Hanna Heyt, a young woman married to Thomas, a doctor and medical researcher, is stricken with multiple sclerosis. She pleads with her husband and his friend Werther, also a doctor, to assist in her death. Werther refuses, but Thomas complies. After seeing what happened to a young child with meningitis whom he saved, Werther has second thoughts about refusing Hanna and testifies at Thomas' trial. The trial provides a forum for a debate on euthanasia
In this classic propaganda film, Quex, a German youth, faces a conflict of ideals between his Communist father and his growing allegiance to the Hitler Youth movement which eventually leads to his own death
This lavish, impudent, adult fairy tale takes the viewer from 18th-century Braunschweig to St. Petersburg, Constantinople, Venice, and then to the moon using ingenious special effects, stunning location shooting, and a rich color palette
Tonio Feuersinger, a native son of the majestic Dolomite mountain region, is catapulted to New York City at the time of the Great Depression. Just when he hits bottom, an old friend discovers and rescues him. Despite his new-found luxury and the affection of his friend's daughter, Tonio returns to his village, his people, and his girl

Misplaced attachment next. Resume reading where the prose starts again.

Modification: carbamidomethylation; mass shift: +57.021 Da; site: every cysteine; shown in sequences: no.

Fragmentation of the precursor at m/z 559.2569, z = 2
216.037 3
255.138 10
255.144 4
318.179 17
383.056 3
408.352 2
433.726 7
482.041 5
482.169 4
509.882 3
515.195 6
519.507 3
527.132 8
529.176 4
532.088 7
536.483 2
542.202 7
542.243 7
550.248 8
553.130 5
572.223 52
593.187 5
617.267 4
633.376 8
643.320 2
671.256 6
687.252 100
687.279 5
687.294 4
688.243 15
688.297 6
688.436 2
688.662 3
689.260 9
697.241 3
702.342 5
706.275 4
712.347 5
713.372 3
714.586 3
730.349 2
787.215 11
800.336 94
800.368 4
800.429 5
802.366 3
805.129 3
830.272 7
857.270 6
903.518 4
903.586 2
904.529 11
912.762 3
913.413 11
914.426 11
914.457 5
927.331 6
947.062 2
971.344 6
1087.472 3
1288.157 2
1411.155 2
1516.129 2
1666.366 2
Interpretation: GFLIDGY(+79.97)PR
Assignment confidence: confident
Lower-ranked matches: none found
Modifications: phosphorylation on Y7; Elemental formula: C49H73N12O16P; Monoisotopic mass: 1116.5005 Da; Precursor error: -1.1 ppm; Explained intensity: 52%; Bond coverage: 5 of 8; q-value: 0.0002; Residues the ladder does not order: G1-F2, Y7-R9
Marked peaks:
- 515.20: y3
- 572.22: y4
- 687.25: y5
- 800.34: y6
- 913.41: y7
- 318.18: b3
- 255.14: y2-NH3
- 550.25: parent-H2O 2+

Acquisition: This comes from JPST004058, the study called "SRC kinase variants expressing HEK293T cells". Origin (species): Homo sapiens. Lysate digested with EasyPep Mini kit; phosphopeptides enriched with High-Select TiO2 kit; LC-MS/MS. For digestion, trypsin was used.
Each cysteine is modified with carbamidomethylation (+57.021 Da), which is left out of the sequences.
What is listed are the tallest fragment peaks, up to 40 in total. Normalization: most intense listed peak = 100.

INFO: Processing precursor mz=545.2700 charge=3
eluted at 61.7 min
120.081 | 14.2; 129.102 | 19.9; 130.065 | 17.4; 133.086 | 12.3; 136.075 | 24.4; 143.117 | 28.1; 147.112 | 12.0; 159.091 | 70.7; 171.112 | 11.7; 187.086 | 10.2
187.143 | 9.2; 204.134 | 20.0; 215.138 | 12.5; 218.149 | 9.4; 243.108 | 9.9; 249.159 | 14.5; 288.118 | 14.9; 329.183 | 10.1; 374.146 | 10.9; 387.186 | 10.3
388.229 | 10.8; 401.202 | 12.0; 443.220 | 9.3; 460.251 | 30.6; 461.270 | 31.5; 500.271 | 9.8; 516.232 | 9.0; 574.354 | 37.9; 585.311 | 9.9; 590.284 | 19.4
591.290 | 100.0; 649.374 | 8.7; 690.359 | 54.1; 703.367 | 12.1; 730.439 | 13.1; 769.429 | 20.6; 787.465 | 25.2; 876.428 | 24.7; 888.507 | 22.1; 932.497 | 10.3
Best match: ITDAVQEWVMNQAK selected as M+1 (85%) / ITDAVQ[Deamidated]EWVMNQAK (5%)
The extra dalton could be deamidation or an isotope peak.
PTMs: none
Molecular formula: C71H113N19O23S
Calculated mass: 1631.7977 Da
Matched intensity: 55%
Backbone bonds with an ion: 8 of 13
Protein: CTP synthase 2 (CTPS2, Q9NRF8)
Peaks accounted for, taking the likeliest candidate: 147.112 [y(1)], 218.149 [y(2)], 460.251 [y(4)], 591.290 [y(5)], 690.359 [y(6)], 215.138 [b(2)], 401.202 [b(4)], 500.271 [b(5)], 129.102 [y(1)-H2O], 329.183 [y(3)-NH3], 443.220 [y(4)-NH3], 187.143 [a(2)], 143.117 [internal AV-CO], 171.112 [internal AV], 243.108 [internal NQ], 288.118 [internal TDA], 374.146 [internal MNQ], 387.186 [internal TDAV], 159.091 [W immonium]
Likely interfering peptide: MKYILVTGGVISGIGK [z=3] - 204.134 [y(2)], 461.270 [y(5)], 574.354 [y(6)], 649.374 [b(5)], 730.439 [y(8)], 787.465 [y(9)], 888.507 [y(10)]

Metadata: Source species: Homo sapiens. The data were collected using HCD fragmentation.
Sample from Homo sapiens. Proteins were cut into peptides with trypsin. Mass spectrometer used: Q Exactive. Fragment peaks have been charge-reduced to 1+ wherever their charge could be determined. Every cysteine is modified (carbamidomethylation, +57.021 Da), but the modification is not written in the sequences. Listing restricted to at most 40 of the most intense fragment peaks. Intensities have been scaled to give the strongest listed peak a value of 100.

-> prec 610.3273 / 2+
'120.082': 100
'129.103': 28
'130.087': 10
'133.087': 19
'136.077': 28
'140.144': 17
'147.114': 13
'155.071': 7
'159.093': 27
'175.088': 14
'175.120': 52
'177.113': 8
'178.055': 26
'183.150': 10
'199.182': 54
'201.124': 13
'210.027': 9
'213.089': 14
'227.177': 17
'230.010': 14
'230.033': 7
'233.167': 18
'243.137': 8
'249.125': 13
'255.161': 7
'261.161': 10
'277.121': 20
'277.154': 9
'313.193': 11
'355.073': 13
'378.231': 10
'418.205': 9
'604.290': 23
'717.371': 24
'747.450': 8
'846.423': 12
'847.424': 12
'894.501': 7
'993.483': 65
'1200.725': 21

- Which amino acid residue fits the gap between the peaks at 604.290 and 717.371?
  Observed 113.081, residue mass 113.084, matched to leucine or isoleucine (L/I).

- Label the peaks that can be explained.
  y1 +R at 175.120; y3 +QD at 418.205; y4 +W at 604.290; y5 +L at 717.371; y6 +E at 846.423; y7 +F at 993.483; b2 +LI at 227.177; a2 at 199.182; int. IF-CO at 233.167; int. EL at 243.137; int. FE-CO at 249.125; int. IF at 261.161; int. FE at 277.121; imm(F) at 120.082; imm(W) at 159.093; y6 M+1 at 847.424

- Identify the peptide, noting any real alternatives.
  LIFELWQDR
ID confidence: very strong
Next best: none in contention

"The film, part of which is told through a series of flashbacks, follows the story of Adam Stein, a charismatic patient of a fictitious psychiatric asylum for Holocaust survivors in Israel, in 1961. Adam was a comedian in Berlin prior to the Second World War, during which he was sent to a concentration camp. Adam manages to survive the war only because his pre-war act was recalled by an SS officer, who takes Adam as his "pet," insisting he act like a dog (as he did during one of his sketches). His humiliation was his ticket to survival, as he was even forced to play the fiddle as his wife and daughter were led to the gas chambers. While he is outwardly charming and witty, Adam is tormented by survivor's guilt and delusions that he is a dog." (Wikipedia)